A 2001 study by the University of Pennsylvania found that a runaway child is propositioned within the first 72 hours on the streets. Transfer this scenario to an overstretched Greek town where hundreds of migrant children are sleeping in disused buildings with no local law enforcement protection, and the danger to these children is clear.
Even if children are rescued by Greek social services, there are often no facilities for the authorities to keep the children safe and rehabilitated. Gaz recalls a time when he was with an agency responsible for children’s state care provision in Athens.
‘They informed me that 1,000 children are placed into care annually, but there’s just 300 available beds. I asked what happened to the other 700 and my question was met with a shrug of the shoulders. In short, the system is broken – underfunded and overwhelmed.’
NGO evidence shows that abused and traumatized children need the protection, recovery and rehabilitation of specialized care.
‘The only safe houses for trafficked people in Greece are set up for care, rehabilitation and repatriation designed for adults. Trafficked children are in overcrowded homes with migrant adults alongside them – not the kind of environment for traumatized children to receive adequate care. There are some good children’s homes, but again, financed by donors outside of Greece and usually full.’
Gaz was welcomed by Greek politicians to begin working in Greece due to innovative approaches to prevention in Moldova and Romania. One strategy was the production of a youth culture magazine as a vehicle for investing in vulnerable young people and disclosing strategies used by pimps and traffickers in the grooming of victims. Often the first person in the trafficking chain is known to the victim: a boyfriend or family member.
CBI believes Greece’s economic collapse is edging it closer to the conditions of poorer countries and wants to launch a magazine for Greek teenagers. Gaz recalls one girl in Moldova who said the magazine encouraged her to fight back.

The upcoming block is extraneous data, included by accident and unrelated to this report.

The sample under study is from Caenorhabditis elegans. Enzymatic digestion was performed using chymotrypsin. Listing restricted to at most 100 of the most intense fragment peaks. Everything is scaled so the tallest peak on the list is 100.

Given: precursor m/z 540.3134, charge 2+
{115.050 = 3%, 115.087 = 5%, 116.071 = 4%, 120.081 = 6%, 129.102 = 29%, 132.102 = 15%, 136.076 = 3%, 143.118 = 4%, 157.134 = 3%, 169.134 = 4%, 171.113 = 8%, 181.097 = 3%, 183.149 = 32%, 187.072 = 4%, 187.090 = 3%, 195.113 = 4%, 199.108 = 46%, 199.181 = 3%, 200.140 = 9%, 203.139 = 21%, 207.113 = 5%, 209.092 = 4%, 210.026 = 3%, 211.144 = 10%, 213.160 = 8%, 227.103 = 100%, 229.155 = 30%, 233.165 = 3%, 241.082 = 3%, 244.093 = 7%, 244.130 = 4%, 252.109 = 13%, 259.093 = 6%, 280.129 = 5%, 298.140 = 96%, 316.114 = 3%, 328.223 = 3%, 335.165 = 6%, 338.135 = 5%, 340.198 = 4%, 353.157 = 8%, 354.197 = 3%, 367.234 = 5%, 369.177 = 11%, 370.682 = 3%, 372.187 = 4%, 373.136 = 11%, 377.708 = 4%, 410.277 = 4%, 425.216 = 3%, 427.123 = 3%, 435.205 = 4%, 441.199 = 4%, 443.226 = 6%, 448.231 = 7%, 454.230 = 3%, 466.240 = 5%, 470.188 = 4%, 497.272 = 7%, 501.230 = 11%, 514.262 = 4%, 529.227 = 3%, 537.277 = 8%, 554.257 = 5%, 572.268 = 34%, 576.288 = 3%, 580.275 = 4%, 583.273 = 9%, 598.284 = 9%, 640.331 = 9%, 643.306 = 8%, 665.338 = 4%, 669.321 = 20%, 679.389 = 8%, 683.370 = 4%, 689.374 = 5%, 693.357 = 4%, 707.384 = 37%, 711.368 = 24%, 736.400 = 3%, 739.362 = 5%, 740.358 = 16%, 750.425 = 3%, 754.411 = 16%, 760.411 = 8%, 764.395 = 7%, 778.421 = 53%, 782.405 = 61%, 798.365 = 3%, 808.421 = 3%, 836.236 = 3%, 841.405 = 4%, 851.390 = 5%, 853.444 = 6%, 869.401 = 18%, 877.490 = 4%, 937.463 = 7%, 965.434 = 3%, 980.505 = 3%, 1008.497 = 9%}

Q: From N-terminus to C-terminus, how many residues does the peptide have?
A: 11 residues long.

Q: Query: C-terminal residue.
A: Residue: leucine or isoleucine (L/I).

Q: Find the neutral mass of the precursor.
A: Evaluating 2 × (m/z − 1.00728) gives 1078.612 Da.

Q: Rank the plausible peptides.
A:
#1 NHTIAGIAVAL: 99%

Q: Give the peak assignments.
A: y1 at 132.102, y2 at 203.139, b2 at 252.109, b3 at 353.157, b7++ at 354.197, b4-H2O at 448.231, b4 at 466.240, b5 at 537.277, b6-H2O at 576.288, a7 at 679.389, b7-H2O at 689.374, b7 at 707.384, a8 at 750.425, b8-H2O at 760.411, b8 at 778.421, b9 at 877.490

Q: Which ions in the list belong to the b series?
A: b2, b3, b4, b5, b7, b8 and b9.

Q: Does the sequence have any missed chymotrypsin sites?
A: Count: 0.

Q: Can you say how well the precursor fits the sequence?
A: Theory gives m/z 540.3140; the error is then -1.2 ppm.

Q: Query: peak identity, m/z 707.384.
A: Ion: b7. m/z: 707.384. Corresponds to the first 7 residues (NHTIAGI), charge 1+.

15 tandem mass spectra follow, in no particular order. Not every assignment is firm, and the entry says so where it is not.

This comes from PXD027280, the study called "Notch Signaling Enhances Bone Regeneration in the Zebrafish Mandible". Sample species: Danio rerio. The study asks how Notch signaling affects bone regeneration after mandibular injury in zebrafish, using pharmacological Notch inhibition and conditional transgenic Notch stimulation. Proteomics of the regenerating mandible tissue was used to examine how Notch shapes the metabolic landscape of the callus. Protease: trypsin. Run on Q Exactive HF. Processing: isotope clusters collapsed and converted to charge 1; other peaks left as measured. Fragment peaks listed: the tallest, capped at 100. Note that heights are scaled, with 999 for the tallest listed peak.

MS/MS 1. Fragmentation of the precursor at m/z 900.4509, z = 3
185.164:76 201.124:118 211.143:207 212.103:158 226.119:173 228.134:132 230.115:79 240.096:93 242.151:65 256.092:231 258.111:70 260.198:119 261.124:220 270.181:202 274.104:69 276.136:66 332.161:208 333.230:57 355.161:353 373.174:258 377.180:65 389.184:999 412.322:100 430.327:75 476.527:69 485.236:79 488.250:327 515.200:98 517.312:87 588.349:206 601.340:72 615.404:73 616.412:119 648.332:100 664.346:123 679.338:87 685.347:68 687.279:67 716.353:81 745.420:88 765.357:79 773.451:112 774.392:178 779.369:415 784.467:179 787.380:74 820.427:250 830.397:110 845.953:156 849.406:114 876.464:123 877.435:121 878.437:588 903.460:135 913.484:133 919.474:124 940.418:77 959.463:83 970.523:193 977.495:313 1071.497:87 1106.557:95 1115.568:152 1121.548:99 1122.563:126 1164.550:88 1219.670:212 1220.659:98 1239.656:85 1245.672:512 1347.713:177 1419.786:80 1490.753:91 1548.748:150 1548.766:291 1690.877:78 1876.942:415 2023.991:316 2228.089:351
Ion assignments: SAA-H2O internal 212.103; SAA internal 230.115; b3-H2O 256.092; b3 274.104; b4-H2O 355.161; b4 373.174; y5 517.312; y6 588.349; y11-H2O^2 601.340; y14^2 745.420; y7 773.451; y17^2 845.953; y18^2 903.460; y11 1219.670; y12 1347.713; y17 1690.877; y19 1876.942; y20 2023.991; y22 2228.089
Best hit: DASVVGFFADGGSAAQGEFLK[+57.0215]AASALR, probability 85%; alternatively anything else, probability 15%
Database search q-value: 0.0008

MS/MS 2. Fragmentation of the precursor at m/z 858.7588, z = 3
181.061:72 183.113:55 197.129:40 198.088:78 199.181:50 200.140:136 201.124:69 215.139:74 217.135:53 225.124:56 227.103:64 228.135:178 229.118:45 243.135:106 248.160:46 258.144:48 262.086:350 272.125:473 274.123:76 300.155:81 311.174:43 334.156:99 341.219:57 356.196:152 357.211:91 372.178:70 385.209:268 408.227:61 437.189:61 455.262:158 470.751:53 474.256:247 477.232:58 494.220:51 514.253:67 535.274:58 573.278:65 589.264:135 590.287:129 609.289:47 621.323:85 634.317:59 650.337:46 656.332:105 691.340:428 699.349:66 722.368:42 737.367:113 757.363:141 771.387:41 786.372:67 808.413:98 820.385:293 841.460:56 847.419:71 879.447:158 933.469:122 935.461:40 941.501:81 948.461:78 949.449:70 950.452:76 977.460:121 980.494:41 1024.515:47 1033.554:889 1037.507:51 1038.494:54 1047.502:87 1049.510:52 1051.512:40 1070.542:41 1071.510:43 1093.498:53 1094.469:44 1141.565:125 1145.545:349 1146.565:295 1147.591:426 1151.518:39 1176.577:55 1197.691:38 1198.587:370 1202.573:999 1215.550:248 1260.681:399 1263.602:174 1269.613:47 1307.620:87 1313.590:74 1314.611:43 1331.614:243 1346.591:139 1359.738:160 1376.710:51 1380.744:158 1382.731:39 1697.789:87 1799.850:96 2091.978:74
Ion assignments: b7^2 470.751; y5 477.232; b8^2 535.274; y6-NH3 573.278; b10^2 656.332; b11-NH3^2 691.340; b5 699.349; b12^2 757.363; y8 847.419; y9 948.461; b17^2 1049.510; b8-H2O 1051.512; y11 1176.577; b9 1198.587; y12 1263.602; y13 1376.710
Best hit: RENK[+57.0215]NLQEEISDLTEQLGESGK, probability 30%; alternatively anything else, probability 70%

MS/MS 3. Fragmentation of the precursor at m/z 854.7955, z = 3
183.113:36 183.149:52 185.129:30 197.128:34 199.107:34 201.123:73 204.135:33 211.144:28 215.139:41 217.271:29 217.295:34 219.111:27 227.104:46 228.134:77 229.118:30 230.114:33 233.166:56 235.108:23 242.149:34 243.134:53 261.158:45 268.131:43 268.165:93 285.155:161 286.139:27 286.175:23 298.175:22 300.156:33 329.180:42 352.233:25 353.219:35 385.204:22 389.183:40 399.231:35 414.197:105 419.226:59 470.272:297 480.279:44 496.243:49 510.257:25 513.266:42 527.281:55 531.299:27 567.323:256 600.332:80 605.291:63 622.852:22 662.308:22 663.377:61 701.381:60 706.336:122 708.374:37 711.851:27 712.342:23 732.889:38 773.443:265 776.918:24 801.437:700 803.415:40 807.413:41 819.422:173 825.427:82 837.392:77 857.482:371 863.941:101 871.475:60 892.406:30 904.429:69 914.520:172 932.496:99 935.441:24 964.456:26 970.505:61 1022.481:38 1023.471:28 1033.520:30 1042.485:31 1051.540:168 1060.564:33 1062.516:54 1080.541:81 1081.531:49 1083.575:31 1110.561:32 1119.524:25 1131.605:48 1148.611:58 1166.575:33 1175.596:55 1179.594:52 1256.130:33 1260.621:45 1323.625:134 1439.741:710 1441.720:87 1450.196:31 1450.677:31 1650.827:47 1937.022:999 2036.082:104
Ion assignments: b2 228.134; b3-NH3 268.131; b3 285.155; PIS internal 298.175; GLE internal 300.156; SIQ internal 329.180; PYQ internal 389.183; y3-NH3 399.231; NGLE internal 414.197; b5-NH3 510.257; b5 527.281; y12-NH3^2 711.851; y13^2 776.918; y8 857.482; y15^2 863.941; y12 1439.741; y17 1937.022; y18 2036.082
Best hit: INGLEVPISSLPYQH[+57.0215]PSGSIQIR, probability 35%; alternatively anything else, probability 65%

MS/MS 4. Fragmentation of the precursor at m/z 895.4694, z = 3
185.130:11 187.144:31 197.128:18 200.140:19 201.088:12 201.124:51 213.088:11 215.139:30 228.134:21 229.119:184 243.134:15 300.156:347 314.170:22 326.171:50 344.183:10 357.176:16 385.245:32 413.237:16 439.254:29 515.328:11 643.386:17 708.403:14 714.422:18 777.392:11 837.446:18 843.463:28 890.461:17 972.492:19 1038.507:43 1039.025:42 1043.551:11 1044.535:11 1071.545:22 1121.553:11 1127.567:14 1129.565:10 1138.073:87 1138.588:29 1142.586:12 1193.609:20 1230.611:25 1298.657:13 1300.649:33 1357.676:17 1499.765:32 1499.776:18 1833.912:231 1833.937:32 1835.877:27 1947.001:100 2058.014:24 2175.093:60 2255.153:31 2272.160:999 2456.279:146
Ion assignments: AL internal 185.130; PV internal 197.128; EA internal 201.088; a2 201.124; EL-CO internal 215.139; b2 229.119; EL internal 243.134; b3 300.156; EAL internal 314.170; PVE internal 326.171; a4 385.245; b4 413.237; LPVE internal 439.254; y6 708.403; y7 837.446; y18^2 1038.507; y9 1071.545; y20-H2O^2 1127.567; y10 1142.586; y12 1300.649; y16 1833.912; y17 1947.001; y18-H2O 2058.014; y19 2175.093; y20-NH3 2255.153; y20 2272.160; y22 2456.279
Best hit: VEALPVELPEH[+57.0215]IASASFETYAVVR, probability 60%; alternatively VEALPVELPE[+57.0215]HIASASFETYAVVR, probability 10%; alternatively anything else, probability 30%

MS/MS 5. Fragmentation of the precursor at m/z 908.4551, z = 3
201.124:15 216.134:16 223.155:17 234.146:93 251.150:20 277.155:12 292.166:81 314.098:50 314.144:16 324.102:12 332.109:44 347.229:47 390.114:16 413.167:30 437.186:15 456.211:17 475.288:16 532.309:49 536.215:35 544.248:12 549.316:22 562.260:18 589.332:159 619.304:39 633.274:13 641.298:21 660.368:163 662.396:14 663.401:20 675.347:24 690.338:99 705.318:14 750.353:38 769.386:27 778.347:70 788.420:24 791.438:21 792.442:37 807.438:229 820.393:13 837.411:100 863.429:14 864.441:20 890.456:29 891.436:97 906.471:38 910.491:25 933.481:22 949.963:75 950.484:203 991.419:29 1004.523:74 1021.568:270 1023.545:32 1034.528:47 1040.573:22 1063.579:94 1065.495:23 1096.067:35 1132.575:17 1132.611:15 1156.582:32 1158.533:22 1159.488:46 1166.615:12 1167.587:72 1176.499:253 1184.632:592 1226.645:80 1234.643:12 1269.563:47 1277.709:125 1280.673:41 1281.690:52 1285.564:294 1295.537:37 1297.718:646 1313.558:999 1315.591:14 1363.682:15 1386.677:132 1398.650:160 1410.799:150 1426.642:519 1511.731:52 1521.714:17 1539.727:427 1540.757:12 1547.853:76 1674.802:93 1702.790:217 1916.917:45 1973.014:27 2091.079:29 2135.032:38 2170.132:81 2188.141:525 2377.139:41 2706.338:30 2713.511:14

‘She wrote to us saying that after she read the magazine she fought with her stepfather about him sending her to her uncle for work abroad – she knew it was trafficking and sought help.’
Wages in Greece have fallen drastically and half of young people are unemployed, which leaves little prospects for migrants. The National Centre for Social Research in Greece (EKKE) reports that prostitution in Greece has soared by 150% since the financial crash. Women and girls in Greece are increasingly vulnerable to sexual exploitation. The failing economy also has an impact on those already in prostitution. With the men who use these girls for sex having less money, more and more girls are resorting to unprotected sex to sustain the pimps’ expectations for income, and diagnoses of HIV have now risen by 200%.
The charity sector is also hugely impacted by economic hardships in Greece. CBI has been unable to progress with its plans to see a single online data system put in place to track children entering care and monitoring the care they receive. Gaz comments, ‘We have been unable to follow through on a strategy which saw state, NGO, faith groups and specialists in a room together. Agreeing such a system would increase the level of care.’
Gaz says that without a centralized system of monitoring and care for vulnerable children, children simply fall off the radar.
‘Migrant children need an increase in state care provision, whereas currently nearly all funding is reliant on the EU and is provided by NGOs. In addition, government agencies need training and education on how to distinguish trafficked and exploited children from those who are simply economic migrants or refugees, because they need different support.’
Meanwhile, in Britain CBI has helped develop intervention tools for police and the border force to help in the identification and rescue of children from exploitation and to provide proper care on arrival.
The EU has a responsibility of care across borders and is obliged to uphold these vulnerable children’s human rights, yet reports on the ground reveal a different picture. An EU Commission official issued this statement:
‘The EU has high standards for treatment of asylum-seekers and dedicated European strategies to fight against people trafficking and against child sexual abuse. The Qualifications Directive provides details of the protections granted after somebody is given refugee status.
The following rights can address the vulnerability issues which you refer to: the right to take up paid employment, access to the education system for minors and retraining for adults, access to medical care and other necessary care; particularly for persons with special needs (minors, victims of psychological, physical violence or trafficking), access to appropriate accommodation, programs facilitating integration into the host society or to facilitating voluntary return to the country of origin.’